We used an Airbnb rental in Provo to ride out the storm, but later decided we needed to be further north in the Salt Lake valley, because travel routes that approached Idaho and Oregon from Nevada were blocked by heavy snow. We needed to enter Idaho, which was having better weather, from the southeast using I-84.

We used the next full day to drive the old highways north 100 miles to Brigham City, an effort that took a full 5-1/2 hours of driving on passable roads. In doing so, we probably went through over a dozen towns and cities that make up the I-15 corridor.


Day Five - Brigham, Utah to Hagerman, Idaho via I-84

The trip out of the Salt Lake area to southeastern Idaho was the most hazardous driving of the entire journey.

The early part of the day was lower elevation near Brigham City and Honeyville on a country highway.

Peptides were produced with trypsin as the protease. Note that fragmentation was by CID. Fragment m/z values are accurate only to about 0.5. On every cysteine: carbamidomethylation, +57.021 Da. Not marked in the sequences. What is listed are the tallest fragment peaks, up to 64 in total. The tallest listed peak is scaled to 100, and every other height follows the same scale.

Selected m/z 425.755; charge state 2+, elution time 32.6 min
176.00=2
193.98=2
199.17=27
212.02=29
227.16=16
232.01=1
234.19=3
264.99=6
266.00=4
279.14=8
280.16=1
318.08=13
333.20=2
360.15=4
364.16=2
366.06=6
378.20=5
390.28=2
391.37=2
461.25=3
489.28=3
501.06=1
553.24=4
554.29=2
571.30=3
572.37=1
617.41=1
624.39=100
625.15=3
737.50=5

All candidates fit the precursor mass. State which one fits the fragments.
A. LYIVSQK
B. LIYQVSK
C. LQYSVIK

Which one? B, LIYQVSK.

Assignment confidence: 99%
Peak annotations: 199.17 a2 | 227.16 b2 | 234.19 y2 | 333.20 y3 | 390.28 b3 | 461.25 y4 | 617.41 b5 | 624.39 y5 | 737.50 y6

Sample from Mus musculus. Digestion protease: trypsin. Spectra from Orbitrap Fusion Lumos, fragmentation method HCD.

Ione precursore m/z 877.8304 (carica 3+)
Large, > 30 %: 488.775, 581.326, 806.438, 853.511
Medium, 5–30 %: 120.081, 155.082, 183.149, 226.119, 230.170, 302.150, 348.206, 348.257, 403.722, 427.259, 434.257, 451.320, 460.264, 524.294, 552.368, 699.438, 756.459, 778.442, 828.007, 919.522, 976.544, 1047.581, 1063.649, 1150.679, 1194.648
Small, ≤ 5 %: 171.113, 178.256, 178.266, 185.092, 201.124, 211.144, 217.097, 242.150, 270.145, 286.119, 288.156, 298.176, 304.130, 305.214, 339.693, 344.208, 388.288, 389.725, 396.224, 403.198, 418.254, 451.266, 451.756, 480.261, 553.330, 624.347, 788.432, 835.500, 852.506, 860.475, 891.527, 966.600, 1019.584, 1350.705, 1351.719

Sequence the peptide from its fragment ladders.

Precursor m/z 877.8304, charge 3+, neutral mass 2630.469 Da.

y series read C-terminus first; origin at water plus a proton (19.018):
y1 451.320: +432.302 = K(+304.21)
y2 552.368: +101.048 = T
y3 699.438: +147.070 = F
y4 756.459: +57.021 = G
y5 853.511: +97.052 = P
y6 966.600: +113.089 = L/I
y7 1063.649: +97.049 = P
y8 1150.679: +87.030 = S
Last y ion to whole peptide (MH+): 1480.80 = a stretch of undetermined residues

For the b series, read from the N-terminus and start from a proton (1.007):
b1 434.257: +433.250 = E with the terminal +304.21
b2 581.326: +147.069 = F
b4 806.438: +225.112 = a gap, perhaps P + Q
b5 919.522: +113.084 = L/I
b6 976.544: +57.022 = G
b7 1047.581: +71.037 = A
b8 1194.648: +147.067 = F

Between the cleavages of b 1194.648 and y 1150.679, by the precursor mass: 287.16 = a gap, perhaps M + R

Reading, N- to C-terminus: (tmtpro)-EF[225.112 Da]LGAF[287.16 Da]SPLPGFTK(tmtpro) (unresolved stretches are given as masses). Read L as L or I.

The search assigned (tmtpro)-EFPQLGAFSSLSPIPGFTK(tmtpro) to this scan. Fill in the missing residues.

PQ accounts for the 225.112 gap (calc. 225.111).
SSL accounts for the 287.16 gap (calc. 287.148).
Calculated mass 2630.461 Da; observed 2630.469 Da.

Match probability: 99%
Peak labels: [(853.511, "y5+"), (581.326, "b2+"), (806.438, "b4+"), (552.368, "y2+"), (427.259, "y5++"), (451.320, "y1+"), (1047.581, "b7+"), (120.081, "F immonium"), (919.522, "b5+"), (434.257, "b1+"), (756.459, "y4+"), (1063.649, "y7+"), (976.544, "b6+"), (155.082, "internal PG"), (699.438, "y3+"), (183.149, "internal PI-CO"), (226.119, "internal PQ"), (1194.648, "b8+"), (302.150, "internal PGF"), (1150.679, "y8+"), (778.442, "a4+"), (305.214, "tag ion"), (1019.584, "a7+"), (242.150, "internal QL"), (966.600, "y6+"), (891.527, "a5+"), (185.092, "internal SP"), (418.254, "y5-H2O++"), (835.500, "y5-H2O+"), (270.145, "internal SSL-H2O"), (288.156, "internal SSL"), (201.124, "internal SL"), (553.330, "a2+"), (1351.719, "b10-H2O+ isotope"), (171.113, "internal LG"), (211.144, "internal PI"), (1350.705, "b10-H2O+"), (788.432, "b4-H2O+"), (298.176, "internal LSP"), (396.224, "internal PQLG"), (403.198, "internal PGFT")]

Once we entered I-15 bound for faraway southeastern Idaho, the tone of the trip changed radically. Threading our way through accident-stalled traffic, we passed six wrecks and slide offs on the way to a steep ascent to Rattlesnake Pass. Pick-ups pulling trailers were particularly vulnerable.

The safest way to travel these conditions was to collect in 30mph pods of cars, trucks and semis. We crawled along icy and treacherous roads until we finally reached the high-elevation flats near Snowville, Utah.

The scene below was funny, as long it was happening to somebody else. Note the guy standing next to the Interstate, with his truck off the road and stuck in the median. We thought he looked like he was waiting for somebody.

As we passed, there was the young fella holding a tow strap in his hand, hoping somebody would stop to pull him out. In these conditions, going over a hill at high speed will put you into this situation almost every time on the downhill slope.

After nearly 60 miles of driving icy, steep highway, the road leveled out at Snowville, Utah, and we could relax a bit on friendlier roadway.


A couple of hours later, we pulled into a restaurant parking lot near I-84. This is what our car looked like.

Day Six